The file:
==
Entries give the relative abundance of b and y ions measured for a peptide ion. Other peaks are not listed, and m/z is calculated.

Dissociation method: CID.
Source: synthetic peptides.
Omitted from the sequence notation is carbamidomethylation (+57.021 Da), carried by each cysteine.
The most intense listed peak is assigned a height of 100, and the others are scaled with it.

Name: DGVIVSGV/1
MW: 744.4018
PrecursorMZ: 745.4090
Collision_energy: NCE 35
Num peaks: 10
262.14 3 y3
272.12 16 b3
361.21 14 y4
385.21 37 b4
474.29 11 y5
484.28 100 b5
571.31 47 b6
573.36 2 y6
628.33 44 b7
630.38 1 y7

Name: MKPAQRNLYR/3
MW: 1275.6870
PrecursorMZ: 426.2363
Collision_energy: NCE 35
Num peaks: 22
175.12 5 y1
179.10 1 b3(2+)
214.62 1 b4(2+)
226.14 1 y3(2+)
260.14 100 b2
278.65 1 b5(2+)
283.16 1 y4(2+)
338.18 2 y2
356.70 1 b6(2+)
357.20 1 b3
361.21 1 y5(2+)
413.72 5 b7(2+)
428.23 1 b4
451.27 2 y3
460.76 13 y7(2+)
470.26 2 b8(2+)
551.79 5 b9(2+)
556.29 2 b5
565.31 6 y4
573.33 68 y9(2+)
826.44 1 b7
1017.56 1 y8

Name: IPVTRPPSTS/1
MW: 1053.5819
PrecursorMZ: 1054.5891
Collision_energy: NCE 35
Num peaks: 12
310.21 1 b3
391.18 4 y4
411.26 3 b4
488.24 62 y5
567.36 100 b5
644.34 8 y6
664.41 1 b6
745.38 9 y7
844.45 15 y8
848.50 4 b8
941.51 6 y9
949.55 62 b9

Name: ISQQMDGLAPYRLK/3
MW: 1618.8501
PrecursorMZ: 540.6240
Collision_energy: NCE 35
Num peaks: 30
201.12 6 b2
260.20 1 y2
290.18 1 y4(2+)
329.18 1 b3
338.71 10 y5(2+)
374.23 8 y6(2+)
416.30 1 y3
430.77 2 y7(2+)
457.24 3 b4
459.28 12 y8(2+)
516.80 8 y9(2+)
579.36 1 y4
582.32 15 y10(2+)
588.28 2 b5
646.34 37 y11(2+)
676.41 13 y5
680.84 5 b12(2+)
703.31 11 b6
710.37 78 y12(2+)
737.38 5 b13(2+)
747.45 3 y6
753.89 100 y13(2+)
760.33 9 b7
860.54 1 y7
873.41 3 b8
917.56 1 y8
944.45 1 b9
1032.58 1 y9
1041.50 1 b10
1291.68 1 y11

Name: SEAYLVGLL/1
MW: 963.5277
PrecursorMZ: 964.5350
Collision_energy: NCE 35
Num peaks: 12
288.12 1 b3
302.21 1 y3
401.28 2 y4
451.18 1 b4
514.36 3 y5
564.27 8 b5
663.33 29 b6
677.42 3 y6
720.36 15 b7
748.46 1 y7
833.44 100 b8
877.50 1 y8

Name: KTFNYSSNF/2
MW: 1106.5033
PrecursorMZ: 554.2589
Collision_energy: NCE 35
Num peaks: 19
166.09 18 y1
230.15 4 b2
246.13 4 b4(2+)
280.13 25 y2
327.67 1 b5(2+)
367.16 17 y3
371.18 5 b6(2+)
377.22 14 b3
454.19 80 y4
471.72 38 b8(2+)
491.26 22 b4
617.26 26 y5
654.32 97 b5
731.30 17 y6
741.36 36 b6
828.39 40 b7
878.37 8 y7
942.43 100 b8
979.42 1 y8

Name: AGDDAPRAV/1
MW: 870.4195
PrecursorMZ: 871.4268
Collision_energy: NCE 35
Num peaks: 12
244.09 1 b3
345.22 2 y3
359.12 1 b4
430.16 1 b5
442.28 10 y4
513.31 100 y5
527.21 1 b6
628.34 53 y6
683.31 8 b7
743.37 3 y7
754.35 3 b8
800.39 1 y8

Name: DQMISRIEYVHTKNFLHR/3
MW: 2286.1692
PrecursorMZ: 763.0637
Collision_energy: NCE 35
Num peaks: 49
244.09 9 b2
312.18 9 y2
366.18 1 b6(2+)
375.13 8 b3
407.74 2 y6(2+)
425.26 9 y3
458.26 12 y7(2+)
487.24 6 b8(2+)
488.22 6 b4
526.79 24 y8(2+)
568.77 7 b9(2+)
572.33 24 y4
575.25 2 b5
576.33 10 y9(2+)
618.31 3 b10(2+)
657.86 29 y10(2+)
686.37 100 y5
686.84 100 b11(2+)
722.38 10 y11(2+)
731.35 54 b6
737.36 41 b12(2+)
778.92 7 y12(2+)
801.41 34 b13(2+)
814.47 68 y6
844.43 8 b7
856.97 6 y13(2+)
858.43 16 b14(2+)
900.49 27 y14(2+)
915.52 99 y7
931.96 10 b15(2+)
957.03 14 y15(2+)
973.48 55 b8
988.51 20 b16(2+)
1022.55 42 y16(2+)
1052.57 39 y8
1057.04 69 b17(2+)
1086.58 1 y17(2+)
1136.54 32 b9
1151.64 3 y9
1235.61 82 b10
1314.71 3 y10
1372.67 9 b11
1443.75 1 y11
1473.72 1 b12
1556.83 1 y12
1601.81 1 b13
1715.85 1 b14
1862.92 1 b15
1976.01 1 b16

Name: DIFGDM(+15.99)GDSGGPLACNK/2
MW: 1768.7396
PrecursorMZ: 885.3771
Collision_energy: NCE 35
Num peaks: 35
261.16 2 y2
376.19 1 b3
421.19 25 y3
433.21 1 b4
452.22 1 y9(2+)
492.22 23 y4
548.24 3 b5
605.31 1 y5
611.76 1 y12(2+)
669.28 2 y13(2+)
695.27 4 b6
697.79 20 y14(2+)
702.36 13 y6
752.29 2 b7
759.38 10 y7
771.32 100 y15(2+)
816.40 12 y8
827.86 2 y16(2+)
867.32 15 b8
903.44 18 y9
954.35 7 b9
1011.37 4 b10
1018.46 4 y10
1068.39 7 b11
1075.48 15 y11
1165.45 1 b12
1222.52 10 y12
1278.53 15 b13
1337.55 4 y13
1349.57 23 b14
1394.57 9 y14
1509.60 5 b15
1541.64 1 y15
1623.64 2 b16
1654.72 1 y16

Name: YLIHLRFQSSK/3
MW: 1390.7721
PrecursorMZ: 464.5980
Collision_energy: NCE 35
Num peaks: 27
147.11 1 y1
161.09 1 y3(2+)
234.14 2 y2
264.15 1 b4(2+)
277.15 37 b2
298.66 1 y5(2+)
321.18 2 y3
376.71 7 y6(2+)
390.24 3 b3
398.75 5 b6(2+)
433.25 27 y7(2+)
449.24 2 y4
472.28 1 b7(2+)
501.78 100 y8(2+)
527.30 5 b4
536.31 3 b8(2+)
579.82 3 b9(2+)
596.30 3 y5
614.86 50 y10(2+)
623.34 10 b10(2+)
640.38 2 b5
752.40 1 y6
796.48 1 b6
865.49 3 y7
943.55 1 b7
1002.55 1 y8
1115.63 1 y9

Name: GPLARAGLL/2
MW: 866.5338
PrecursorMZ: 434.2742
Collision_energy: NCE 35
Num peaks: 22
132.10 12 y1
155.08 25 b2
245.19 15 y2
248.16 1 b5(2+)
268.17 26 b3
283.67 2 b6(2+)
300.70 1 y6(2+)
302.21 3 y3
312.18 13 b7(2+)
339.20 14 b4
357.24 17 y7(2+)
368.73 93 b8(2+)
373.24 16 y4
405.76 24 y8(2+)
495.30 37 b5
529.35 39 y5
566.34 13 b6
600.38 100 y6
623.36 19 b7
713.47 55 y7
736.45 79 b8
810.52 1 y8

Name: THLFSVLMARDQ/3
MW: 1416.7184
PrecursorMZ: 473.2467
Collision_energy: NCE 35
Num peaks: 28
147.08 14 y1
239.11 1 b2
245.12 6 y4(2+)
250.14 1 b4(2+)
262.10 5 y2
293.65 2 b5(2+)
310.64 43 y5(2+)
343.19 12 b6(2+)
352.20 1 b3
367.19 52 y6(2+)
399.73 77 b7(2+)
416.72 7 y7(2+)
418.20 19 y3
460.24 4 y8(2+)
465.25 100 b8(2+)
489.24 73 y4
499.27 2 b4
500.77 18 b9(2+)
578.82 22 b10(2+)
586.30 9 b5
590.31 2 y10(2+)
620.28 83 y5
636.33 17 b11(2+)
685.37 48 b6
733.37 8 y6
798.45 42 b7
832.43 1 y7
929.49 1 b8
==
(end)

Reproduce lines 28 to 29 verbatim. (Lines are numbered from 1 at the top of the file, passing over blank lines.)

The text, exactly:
214.62 1 b4(2+)
226.14 1 y3(2+)